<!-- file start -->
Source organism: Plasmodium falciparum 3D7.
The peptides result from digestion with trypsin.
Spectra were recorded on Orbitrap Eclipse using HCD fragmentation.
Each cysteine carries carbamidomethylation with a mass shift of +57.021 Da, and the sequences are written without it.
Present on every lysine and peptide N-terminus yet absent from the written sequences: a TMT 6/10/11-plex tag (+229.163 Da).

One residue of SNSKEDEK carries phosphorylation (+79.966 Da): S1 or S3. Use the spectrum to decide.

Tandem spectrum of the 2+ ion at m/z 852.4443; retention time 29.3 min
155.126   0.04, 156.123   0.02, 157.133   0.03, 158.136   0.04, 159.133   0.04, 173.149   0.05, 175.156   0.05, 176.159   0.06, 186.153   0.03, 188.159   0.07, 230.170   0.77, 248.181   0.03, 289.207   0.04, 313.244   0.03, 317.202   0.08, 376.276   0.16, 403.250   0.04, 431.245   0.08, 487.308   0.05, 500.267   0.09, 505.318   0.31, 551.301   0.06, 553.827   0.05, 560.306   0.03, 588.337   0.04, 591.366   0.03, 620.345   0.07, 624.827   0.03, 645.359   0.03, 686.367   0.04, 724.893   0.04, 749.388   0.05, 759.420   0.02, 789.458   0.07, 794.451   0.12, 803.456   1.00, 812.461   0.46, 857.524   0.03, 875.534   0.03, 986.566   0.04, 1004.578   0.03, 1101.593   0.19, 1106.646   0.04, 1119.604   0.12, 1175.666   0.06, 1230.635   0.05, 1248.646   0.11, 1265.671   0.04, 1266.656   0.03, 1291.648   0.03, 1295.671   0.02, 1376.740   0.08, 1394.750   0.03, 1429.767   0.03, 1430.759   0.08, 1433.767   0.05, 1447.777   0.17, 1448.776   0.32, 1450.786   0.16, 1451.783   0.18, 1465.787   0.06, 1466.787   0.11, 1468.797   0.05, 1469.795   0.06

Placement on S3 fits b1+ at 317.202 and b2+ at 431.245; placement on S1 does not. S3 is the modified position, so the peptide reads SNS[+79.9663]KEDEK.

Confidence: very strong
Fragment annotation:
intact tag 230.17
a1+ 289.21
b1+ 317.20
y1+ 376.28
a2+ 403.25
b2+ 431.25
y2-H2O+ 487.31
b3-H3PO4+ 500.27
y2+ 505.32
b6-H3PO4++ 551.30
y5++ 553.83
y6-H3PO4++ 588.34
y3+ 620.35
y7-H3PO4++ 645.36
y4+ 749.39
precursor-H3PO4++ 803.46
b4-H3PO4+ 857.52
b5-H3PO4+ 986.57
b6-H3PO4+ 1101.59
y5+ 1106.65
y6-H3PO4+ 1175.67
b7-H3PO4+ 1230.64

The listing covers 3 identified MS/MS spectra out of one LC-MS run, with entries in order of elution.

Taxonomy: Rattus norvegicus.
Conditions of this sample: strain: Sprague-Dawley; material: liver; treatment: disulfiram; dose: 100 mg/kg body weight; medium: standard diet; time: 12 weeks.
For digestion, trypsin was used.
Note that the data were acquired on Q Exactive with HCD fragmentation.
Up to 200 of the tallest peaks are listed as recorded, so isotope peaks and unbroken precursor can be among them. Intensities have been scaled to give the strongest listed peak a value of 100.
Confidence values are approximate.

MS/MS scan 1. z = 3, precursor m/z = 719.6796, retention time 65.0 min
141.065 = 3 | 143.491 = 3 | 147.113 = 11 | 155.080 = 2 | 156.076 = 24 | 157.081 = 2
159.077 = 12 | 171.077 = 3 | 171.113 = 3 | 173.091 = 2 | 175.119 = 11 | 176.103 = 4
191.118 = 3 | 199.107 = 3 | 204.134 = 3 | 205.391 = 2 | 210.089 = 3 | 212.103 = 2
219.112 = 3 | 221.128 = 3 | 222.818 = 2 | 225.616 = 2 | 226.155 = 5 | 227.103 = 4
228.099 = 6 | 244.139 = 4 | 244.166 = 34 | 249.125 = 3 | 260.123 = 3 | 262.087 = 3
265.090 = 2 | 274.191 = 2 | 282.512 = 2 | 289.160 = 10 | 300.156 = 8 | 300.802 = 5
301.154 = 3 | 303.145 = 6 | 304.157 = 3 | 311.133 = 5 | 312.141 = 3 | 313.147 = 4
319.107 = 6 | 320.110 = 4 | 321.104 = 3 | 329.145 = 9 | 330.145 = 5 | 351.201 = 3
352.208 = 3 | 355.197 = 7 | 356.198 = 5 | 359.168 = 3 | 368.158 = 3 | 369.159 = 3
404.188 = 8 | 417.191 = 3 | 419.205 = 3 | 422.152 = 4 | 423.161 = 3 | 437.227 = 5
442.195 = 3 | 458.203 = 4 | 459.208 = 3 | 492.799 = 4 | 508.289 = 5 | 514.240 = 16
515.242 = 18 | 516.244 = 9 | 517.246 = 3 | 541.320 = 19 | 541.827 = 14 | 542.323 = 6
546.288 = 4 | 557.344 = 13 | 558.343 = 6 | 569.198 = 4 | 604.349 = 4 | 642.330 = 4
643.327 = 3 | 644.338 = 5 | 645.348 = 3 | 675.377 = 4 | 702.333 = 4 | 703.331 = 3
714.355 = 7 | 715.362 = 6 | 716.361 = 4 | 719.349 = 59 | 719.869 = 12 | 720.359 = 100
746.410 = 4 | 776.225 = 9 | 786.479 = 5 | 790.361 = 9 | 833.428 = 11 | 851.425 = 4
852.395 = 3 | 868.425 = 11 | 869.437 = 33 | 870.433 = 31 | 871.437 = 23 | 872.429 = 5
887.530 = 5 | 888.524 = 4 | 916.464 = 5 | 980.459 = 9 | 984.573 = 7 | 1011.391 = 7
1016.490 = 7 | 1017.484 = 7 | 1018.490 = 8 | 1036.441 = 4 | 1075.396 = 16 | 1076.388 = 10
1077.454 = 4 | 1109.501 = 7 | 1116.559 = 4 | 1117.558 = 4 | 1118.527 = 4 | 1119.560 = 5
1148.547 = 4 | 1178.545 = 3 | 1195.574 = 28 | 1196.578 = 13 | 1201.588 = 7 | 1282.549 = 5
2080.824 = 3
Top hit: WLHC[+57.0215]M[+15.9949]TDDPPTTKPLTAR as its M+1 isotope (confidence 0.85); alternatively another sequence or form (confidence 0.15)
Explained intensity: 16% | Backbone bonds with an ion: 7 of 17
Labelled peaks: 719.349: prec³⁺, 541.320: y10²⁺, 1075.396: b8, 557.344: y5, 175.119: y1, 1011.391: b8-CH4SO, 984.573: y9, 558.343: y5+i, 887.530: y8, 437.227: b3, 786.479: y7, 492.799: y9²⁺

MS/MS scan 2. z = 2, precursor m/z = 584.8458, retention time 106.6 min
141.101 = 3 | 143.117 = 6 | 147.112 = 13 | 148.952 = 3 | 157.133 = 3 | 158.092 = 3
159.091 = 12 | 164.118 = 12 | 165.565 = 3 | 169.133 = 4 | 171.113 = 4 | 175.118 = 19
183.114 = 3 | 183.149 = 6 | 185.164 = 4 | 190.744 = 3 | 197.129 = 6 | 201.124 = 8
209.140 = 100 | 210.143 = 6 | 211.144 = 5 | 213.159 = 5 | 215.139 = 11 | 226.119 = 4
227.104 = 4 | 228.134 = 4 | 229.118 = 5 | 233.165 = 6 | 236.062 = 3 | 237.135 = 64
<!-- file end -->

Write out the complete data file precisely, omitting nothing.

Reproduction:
Source organism: Plasmodium falciparum 3D7.
The peptides result from digestion with trypsin.
Spectra were recorded on Orbitrap Eclipse using HCD fragmentation.
Each cysteine carries carbamidomethylation with a mass shift of +57.021 Da, and the sequences are written without it.
Present on every lysine and peptide N-terminus yet absent from the written sequences: a TMT 6/10/11-plex tag (+229.163 Da).

One residue of SNSKEDEK carries phosphorylation (+79.966 Da): S1 or S3. Use the spectrum to decide.

Tandem spectrum of the 2+ ion at m/z 852.4443; retention time 29.3 min
155.126   0.04, 156.123   0.02, 157.133   0.03, 158.136   0.04, 159.133   0.04, 173.149   0.05, 175.156   0.05, 176.159   0.06, 186.153   0.03, 188.159   0.07, 230.170   0.77, 248.181   0.03, 289.207   0.04, 313.244   0.03, 317.202   0.08, 376.276   0.16, 403.250   0.04, 431.245   0.08, 487.308   0.05, 500.267   0.09, 505.318   0.31, 551.301   0.06, 553.827   0.05, 560.306   0.03, 588.337   0.04, 591.366   0.03, 620.345   0.07, 624.827   0.03, 645.359   0.03, 686.367   0.04, 724.893   0.04, 749.388   0.05, 759.420   0.02, 789.458   0.07, 794.451   0.12, 803.456   1.00, 812.461   0.46, 857.524   0.03, 875.534   0.03, 986.566   0.04, 1004.578   0.03, 1101.593   0.19, 1106.646   0.04, 1119.604   0.12, 1175.666   0.06, 1230.635   0.05, 1248.646   0.11, 1265.671   0.04, 1266.656   0.03, 1291.648   0.03, 1295.671   0.02, 1376.740   0.08, 1394.750   0.03, 1429.767   0.03, 1430.759   0.08, 1433.767   0.05, 1447.777   0.17, 1448.776   0.32, 1450.786   0.16, 1451.783   0.18, 1465.787   0.06, 1466.787   0.11, 1468.797   0.05, 1469.795   0.06

Placement on S3 fits b1+ at 317.202 and b2+ at 431.245; placement on S1 does not. S3 is the modified position, so the peptide reads SNS[+79.9663]KEDEK.

Confidence: very strong
Fragment annotation:
intact tag 230.17
a1+ 289.21
b1+ 317.20
y1+ 376.28
a2+ 403.25
b2+ 431.25
y2-H2O+ 487.31
b3-H3PO4+ 500.27
y2+ 505.32
b6-H3PO4++ 551.30
y5++ 553.83
y6-H3PO4++ 588.34
y3+ 620.35
y7-H3PO4++ 645.36
y4+ 749.39
precursor-H3PO4++ 803.46
b4-H3PO4+ 857.52
b5-H3PO4+ 986.57
b6-H3PO4+ 1101.59
y5+ 1106.65
y6-H3PO4+ 1175.67
b7-H3PO4+ 1230.64

The listing covers 3 identified MS/MS spectra out of one LC-MS run, with entries in order of elution.

Taxonomy: Rattus norvegicus.
Conditions of this sample: strain: Sprague-Dawley; material: liver; treatment: disulfiram; dose: 100 mg/kg body weight; medium: standard diet; time: 12 weeks.
For digestion, trypsin was used.
Note that the data were acquired on Q Exactive with HCD fragmentation.
Up to 200 of the tallest peaks are listed as recorded, so isotope peaks and unbroken precursor can be among them. Intensities have been scaled to give the strongest listed peak a value of 100.
Confidence values are approximate.

MS/MS scan 1. z = 3, precursor m/z = 719.6796, retention time 65.0 min
141.065 = 3 | 143.491 = 3 | 147.113 = 11 | 155.080 = 2 | 156.076 = 24 | 157.081 = 2
159.077 = 12 | 171.077 = 3 | 171.113 = 3 | 173.091 = 2 | 175.119 = 11 | 176.103 = 4
191.118 = 3 | 199.107 = 3 | 204.134 = 3 | 205.391 = 2 | 210.089 = 3 | 212.103 = 2
219.112 = 3 | 221.128 = 3 | 222.818 = 2 | 225.616 = 2 | 226.155 = 5 | 227.103 = 4
228.099 = 6 | 244.139 = 4 | 244.166 = 34 | 249.125 = 3 | 260.123 = 3 | 262.087 = 3
265.090 = 2 | 274.191 = 2 | 282.512 = 2 | 289.160 = 10 | 300.156 = 8 | 300.802 = 5
301.154 = 3 | 303.145 = 6 | 304.157 = 3 | 311.133 = 5 | 312.141 = 3 | 313.147 = 4
319.107 = 6 | 320.110 = 4 | 321.104 = 3 | 329.145 = 9 | 330.145 = 5 | 351.201 = 3
352.208 = 3 | 355.197 = 7 | 356.198 = 5 | 359.168 = 3 | 368.158 = 3 | 369.159 = 3
404.188 = 8 | 417.191 = 3 | 419.205 = 3 | 422.152 = 4 | 423.161 = 3 | 437.227 = 5
442.195 = 3 | 458.203 = 4 | 459.208 = 3 | 492.799 = 4 | 508.289 = 5 | 514.240 = 16
515.242 = 18 | 516.244 = 9 | 517.246 = 3 | 541.320 = 19 | 541.827 = 14 | 542.323 = 6
546.288 = 4 | 557.344 = 13 | 558.343 = 6 | 569.198 = 4 | 604.349 = 4 | 642.330 = 4
643.327 = 3 | 644.338 = 5 | 645.348 = 3 | 675.377 = 4 | 702.333 = 4 | 703.331 = 3
714.355 = 7 | 715.362 = 6 | 716.361 = 4 | 719.349 = 59 | 719.869 = 12 | 720.359 = 100
746.410 = 4 | 776.225 = 9 | 786.479 = 5 | 790.361 = 9 | 833.428 = 11 | 851.425 = 4
852.395 = 3 | 868.425 = 11 | 869.437 = 33 | 870.433 = 31 | 871.437 = 23 | 872.429 = 5
887.530 = 5 | 888.524 = 4 | 916.464 = 5 | 980.459 = 9 | 984.573 = 7 | 1011.391 = 7
1016.490 = 7 | 1017.484 = 7 | 1018.490 = 8 | 1036.441 = 4 | 1075.396 = 16 | 1076.388 = 10
1077.454 = 4 | 1109.501 = 7 | 1116.559 = 4 | 1117.558 = 4 | 1118.527 = 4 | 1119.560 = 5
1148.547 = 4 | 1178.545 = 3 | 1195.574 = 28 | 1196.578 = 13 | 1201.588 = 7 | 1282.549 = 5
2080.824 = 3
Top hit: WLHC[+57.0215]M[+15.9949]TDDPPTTKPLTAR as its M+1 isotope (confidence 0.85); alternatively another sequence or form (confidence 0.15)
Explained intensity: 16% | Backbone bonds with an ion: 7 of 17
Labelled peaks: 719.349: prec³⁺, 541.320: y10²⁺, 1075.396: b8, 557.344: y5, 175.119: y1, 1011.391: b8-CH4SO, 984.573: y9, 558.343: y5+i, 887.530: y8, 437.227: b3, 786.479: y7, 492.799: y9²⁺

MS/MS scan 2. z = 2, precursor m/z = 584.8458, retention time 106.6 min
141.101 = 3 | 143.117 = 6 | 147.112 = 13 | 148.952 = 3 | 157.133 = 3 | 158.092 = 3
159.091 = 12 | 164.118 = 12 | 165.565 = 3 | 169.133 = 4 | 171.113 = 4 | 175.118 = 19
183.114 = 3 | 183.149 = 6 | 185.164 = 4 | 190.744 = 3 | 197.129 = 6 | 201.124 = 8
209.140 = 100 | 210.143 = 6 | 211.144 = 5 | 213.159 = 5 | 215.139 = 11 | 226.119 = 4
227.104 = 4 | 228.134 = 4 | 229.118 = 5 | 233.165 = 6 | 236.062 = 3 | 237.135 = 64